CLEVELAND (CNN) — Seldom does a daughter use such harsh words to describe her own father.
Ariel Castro’s daughter called him “the most evil, vile, demonic criminal” she ever heard of during a CNN exclusive interview Thursday.
“He is dead to me,” Angie Gregg said of the father police say kidnapped, held captive, raped and beat three young women in Cleveland for about a decade.
She had known her “daddy” as a “friendly, caring, doting man.”
Now shocked and in disbelief, Gregg says she never wants to see him again.
“There will be no visits; there will be no phone calls,” she said. “He can never be daddy again. I have no sympathy for the man.”
As she mulled the accusations against him, she asked, “How could you?”
“I wonder this whole time, how he could be so good to us, but he (allegedly) took young women, little girls, someone else’s babies, away from these families and over the years never felt enough guilt to just give up and let them free.”
Gregg did not think anything out of the ordinary was going on in her childhood home.
All that changed Monday when Amanda Berry broke loose. Police freed her fellow captives Georgina DeJesus and Michelle Knight, divulging the secret locked up inside the house at 2207 Seymour Ave.
When she first heard the news about their captivity, Gregg said, she “just wanted to die.”
She had known Berry and DeJesus from her school days.
Peculiarities she noticed about her father over the years started falling into place in a new, grim light, and they are making her feel “horrified,” she said.
“This was going on right under my nose.”
An odd place to visit
When she came calling, “he would take forever to come to the door,” she said. He always had the house locked up tight.
Standing at a window, Castro would often give her a hand signal indicating to her to wait. Then he’d wave her around to the back door, not letting her in through the front of the house.
Once inside, visits were fun and cordial. Gregg, her husband and Castro “ate, looked at photos and listened to music,” she said. “He appeared to be happy to see us and never rushed for us to leave.”
At times, he would disappear from dinner and give no explanation for his absence.
The music was usually turned up loud, but Gregg thought this to be fitting since Castro was a musician.
Once she asked if she could go upstairs to see her childhood bedroom. Castro coaxed her out of the idea, telling her, “Oh, honey, there’s so much junk up there. You don’t want to go up there,” she said.
Again, she thought nothing of it, “besides him being a pack rat.”
The basement was always locked.
Clinging to the house
The list of oddities continued.
Castro clung to home, never wanting to leave for more than a day, even to visit Gregg out of state when she lived with her family in Indiana.
“He was adamant in the fact that he wanted to leave home early morning and he had to be back by evening,” Gregg said.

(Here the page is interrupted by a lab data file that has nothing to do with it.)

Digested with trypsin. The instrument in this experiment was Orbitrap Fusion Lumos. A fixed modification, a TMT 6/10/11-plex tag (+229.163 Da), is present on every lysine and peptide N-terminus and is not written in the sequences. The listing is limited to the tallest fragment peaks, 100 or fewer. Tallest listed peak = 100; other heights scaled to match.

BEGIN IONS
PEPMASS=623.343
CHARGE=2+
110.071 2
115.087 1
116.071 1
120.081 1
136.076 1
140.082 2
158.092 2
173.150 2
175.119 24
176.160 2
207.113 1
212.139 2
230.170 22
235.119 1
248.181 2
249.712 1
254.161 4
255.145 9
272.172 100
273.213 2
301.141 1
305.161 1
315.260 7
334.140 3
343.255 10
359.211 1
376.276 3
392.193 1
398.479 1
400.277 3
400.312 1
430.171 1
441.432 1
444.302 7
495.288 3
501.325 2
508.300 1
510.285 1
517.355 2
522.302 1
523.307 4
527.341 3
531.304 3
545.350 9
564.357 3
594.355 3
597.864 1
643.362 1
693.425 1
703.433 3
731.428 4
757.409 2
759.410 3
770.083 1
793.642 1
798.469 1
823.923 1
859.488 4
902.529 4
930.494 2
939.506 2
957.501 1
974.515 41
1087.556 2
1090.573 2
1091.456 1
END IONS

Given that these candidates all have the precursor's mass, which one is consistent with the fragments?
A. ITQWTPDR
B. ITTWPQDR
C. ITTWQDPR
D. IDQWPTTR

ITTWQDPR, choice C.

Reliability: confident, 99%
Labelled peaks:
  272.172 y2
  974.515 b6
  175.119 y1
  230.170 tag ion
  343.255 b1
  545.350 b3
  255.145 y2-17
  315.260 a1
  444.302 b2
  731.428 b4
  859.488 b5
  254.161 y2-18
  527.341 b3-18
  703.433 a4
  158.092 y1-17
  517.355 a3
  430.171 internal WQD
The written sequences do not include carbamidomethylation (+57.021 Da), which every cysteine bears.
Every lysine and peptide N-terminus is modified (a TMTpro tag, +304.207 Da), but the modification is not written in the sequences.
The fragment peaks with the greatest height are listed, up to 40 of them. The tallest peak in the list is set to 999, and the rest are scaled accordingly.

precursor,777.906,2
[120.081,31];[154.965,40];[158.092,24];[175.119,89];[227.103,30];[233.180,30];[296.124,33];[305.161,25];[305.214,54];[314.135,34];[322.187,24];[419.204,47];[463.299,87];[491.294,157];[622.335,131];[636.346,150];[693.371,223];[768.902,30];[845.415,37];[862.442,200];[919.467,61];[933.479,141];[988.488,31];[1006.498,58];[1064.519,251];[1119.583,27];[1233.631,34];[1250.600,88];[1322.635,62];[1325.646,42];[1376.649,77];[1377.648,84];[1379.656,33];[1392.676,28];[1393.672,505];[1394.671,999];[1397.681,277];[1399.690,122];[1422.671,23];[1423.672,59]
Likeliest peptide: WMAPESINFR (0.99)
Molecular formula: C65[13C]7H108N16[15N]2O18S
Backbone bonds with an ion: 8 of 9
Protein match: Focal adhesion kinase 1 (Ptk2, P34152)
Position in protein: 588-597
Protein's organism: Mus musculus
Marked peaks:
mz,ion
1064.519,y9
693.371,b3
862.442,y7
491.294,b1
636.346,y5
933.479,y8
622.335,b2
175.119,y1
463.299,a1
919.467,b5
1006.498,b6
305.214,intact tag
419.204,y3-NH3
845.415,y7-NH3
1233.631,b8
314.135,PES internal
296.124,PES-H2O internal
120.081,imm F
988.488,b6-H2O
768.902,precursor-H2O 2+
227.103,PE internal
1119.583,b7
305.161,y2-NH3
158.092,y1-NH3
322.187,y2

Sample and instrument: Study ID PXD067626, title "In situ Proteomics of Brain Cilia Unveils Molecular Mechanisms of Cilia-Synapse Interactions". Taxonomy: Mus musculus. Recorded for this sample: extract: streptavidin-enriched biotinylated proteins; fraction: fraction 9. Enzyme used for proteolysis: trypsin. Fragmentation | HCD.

Her family often made travel plans with Castro that they then had to cancel because of her father’s obsession with his own four walls.
Gregg said she never saw signs of the 6-year-old at her father’s house and that she never saw her with him. But about two months ago, he showed her a picture in his cell phone.
Gregg asked who it was.
Her father told her that the girl was his girlfriend’s child by somebody else.
“I figured at the most he had an illegitimate child out there, you know, and I would find out eventually,” Gregg said.
She asked him to get a paternity test. She wanted to know if she had another sister out there somewhere.
Now she knows that she does.
Gregg recalled fond memories of growing up in the house and fun times with her father. He lined up the children in the backyard and trimmed their bangs himself, she said. He took her for rides on his motorcycle.
And he never abused her, she said, or her sisters, as far as she knows.
But he beat their mother, Grimilda Figueroa, whom he accused of fooling around with neighbors. He was very jealous, Gregg said.
“When mom and dad were fighting, it’s like I just wanted to melt into the ground,” she said. “I’ve seen him basically stomp on her like she was a man,” Gregg remembered.
Then after a bludgeoning, her mother had enough, and the family split up. The other children left with her mother, but Gregg stuck by Castro, believing the excuses he made for the violence. She finished growing up under his roof, she said.
A daughter divorced
Gregg is through believing in her father and is appalled at the extent of his alleged deception and cruelty.
“To go to the vigils, to show these girls the footage of their parents’ pleas for their return, to rape, starve and beat innocent human beings…I am disgusted.”
Gregg wants the girls who suffered in captivity to get the treatment they need, recover as well as they can and have the best lives possible. It was the first thing she mentioned during the interview.
She is relieved to see them and the little girl, her new sister, return to their families.
She hopes they can understand her father’s actions are not a reflection on her family.
“We don’t have monster in our blood,” she said.
Gregg’s mother died in 2012 after a bout with brain cancer. Now she has lost her father, too. She still cries for her mother, she said.
“I don’t cry for him.”